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The Royal Commission: Questions to ask in financial services

The interim report of the Royal Commission into Financial Services (released on September 28) was certainly damning. It paints the picture of a financial services industry focussed on the pursuit of short-term profit at the expense of basic standards of honesty.

Of course, not all Australia’s financial services institutions have been guilty of such poor conduct, and in fact many institutions whose conduct has come into question were doing the right thing by many clients – just not all of them.

However, any business operating in the sector should take this opportunity to think deeply about its culture and how it treats clients.  Are the right governance, risk management, and compliance processes in place to ensure the business always does the right thing?  And once they are in place they cannot be taken for granted – ensuring the right risk and compliance culture exists is an ongoing process.


1) Are employees doing the right thing by their customers?

It’s up to the business itself to create a culture where the self-interest of the business or the individual employee does not overwhelm the fundamental obligation to do the right thing. The Royal Commission uncovered many instances – some of them systemic – where this did not occur.

2) What behaviours are you incentivising?

The crucial question here is how important is making money in your culture? You can break this down by asking further questions. For example, are you incentivising your sales staff to do right by their customers or simply to sell more products? Are your employees paid commission for selling certain products, despite having the title of advisers?

It’s also helpful to review remuneration and promotion practices; are revenue and profit generated the sole criteria for success, or are people rewarded and promoted on the basis of other things such as sound management of risk?

3) Are people encouraged to challenge others?

When APRA reviewed misconduct at the Commonwealth Bank of Australia (CBA), one of its key findings was that CBA had too collaborative a culture. This meant that there was insufficient challenge – as the Commission put it, there was a “pervasive sense of chronic ease.”

Effective risk management cultures are driven by unease – it is never assumed that everything is okay.  There need to always be challenges, in order to pre-empt issues rather than reacting to them after they have arisen, when it may be too late.


Culture is of course driven from the top down, so you should also be questioning your governance practices:

1) Is the board getting the right information?

Boards must proactively seek information and ensure no-one is sanitising it before it reaches the top. Linked to this is ensuring that issues are brought to the attention of the right people.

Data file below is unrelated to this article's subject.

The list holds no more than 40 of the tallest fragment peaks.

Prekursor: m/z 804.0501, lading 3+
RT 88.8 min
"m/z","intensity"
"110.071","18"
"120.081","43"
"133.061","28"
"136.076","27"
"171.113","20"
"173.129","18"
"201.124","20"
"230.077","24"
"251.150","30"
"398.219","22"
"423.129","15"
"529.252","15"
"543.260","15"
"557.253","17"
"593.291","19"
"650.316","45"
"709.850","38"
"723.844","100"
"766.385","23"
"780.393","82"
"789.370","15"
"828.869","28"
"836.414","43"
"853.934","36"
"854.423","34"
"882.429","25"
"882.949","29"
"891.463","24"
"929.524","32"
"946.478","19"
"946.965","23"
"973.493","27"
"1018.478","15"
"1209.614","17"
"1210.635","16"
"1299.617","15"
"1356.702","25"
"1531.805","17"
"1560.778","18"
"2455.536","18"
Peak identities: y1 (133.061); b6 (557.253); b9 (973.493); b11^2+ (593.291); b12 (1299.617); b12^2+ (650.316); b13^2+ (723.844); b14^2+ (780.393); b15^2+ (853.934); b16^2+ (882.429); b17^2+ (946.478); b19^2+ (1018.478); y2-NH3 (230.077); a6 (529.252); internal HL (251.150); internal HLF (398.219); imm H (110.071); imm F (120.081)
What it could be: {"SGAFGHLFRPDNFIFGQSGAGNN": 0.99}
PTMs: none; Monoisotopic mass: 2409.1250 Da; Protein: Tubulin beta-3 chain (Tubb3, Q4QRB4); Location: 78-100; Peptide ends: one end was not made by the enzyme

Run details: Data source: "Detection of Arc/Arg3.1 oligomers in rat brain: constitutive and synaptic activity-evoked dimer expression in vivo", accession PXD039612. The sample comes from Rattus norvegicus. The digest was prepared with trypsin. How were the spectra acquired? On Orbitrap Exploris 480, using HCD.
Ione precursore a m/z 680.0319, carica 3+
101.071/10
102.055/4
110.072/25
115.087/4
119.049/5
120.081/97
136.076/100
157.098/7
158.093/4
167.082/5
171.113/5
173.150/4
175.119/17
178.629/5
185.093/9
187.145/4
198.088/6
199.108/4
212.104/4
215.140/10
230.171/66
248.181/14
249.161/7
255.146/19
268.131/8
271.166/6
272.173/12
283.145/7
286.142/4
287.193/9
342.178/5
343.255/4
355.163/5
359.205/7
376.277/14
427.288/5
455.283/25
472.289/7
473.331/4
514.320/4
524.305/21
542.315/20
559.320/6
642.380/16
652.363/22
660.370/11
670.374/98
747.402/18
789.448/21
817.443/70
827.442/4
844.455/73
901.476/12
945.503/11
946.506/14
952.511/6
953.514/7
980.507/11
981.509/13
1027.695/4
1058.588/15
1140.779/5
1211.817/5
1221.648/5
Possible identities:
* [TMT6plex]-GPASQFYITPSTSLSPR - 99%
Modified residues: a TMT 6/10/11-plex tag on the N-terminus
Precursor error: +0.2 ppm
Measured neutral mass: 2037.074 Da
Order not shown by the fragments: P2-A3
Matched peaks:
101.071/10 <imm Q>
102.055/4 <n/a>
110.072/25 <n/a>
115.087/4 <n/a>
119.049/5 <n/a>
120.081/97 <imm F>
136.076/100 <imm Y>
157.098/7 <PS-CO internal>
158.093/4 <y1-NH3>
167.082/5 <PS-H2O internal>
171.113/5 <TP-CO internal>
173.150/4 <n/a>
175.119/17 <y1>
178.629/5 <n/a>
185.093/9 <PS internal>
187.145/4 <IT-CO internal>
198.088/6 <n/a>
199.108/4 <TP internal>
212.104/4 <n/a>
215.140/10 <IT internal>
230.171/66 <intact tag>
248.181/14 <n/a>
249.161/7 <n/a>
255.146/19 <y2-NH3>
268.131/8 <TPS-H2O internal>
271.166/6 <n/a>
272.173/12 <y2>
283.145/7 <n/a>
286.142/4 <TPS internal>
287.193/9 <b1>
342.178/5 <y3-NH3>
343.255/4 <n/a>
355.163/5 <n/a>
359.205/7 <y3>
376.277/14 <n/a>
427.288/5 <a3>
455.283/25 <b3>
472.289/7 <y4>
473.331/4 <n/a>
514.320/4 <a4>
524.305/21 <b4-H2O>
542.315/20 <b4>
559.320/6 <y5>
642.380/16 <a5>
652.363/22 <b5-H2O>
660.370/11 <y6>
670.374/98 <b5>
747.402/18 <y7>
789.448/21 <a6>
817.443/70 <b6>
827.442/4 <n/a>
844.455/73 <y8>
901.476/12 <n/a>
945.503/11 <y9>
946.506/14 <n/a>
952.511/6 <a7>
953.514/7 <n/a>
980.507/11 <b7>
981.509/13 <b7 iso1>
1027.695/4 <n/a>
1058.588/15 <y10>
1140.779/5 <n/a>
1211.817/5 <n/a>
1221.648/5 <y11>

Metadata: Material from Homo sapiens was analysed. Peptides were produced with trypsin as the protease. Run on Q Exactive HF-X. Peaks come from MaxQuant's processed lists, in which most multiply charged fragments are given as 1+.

2) Is risk management driven from the top?

Is your board setting the right example? Are they sensitive to conflicts of interest and duties, and to reward and remuneration issues, amongst themselves, as well as employees? Are they the ones that are really driving risk management and culture in your organisation?

Risk Management

1) How far does your risk management go?

The Commission threw a lot of light onto the seemingly shallow nature of some financial institutions’ risk management processes. Is risk management seen as simply a compliance or box ticking exercise? Or is it really part of how you do business and make decisions? Is it focussed on people and culture, not just following process?

2) How user-friendly is your risk management process?

Was your risk management framework created with the end users in mind? Is it easy to view, understand and interact with – at all levels of the organisation?

3) What are the systems in place for punishing poor conduct?

Another key concern the Commission raised was the lack of disincentives for doing the wrong thing. What processes do you have in place for punishing misconduct, and do they actually get used when someone does do something wrong? Are these processes enough to genuinely put someone off wrongdoing?

4) How frequently – and deeply – do you review your risk management processes?

Are they fit for purpose and tailored to your business? Have they been reviewed following or preceding significant strategic or operational changes?

5) Are your risk management processes reactive or proactive?

Is your organisation in a position where all levels can proactively manage risk? Is everyone encouraged to come forward and raise issues?

What sort of risk management processes are your board encouraging?
Is your board encouraging strong risk management processes?

Preparing for the Royal Commission

The Royal Commission will throw up more questions as it continues its work, but it’s important financial services companies make a start now in order to be fully prepared for the Commission’s final report and the policies that will follow.

PFS Consulting has years of experience helping financial services institutions with their governance, risk management and culture. Contact us today to find out more.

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